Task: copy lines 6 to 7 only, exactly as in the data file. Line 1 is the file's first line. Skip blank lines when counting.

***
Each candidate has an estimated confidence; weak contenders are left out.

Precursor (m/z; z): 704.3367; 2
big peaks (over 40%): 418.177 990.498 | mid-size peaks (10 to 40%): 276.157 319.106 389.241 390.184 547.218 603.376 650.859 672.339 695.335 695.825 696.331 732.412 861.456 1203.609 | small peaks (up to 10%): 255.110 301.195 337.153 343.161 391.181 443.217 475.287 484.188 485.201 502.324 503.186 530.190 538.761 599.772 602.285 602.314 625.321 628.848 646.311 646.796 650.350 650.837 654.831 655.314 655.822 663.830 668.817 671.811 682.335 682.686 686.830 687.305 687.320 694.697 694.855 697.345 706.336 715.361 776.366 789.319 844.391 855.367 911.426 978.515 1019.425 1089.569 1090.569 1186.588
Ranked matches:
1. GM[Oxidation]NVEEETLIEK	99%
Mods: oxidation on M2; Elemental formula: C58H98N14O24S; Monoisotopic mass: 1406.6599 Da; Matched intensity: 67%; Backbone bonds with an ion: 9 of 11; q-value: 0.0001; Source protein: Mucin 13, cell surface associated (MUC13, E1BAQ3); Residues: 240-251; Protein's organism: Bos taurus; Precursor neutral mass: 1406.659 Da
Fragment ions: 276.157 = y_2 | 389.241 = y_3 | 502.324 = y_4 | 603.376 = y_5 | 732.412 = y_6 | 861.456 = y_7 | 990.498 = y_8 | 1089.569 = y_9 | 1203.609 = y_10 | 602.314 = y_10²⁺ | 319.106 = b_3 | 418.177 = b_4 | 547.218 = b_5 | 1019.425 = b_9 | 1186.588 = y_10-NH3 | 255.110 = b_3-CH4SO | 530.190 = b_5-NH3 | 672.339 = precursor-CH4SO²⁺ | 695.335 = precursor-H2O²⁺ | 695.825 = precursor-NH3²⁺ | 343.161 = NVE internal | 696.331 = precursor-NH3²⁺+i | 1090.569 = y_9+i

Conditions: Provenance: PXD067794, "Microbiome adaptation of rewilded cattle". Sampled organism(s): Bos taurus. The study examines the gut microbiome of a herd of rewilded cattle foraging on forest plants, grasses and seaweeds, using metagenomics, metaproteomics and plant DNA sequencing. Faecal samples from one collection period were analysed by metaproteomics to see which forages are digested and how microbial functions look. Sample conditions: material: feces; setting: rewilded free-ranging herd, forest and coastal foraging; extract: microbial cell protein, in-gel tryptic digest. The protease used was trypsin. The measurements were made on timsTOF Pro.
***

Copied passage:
Mods: oxidation on M2; Elemental formula: C58H98N14O24S; Monoisotopic mass: 1406.6599 Da; Matched intensity: 67%; Backbone bonds with an ion: 9 of 11; q-value: 0.0001; Source protein: Mucin 13, cell surface associated (MUC13, E1BAQ3); Residues: 240-251; Protein's organism: Bos taurus; Precursor neutral mass: 1406.659 Da
Fragment ions: 276.157 = y_2 | 389.241 = y_3 | 502.324 = y_4 | 603.376 = y_5 | 732.412 = y_6 | 861.456 = y_7 | 990.498 = y_8 | 1089.569 = y_9 | 1203.609 = y_10 | 602.314 = y_10²⁺ | 319.106 = b_3 | 418.177 = b_4 | 547.218 = b_5 | 1019.425 = b_9 | 1186.588 = y_10-NH3 | 255.110 = b_3-CH4SO | 530.190 = b_5-NH3 | 672.339 = precursor-CH4SO²⁺ | 695.335 = precursor-H2O²⁺ | 695.825 = precursor-NH3²⁺ | 343.161 = NVE internal | 696.331 = precursor-NH3²⁺+i | 1090.569 = y_9+i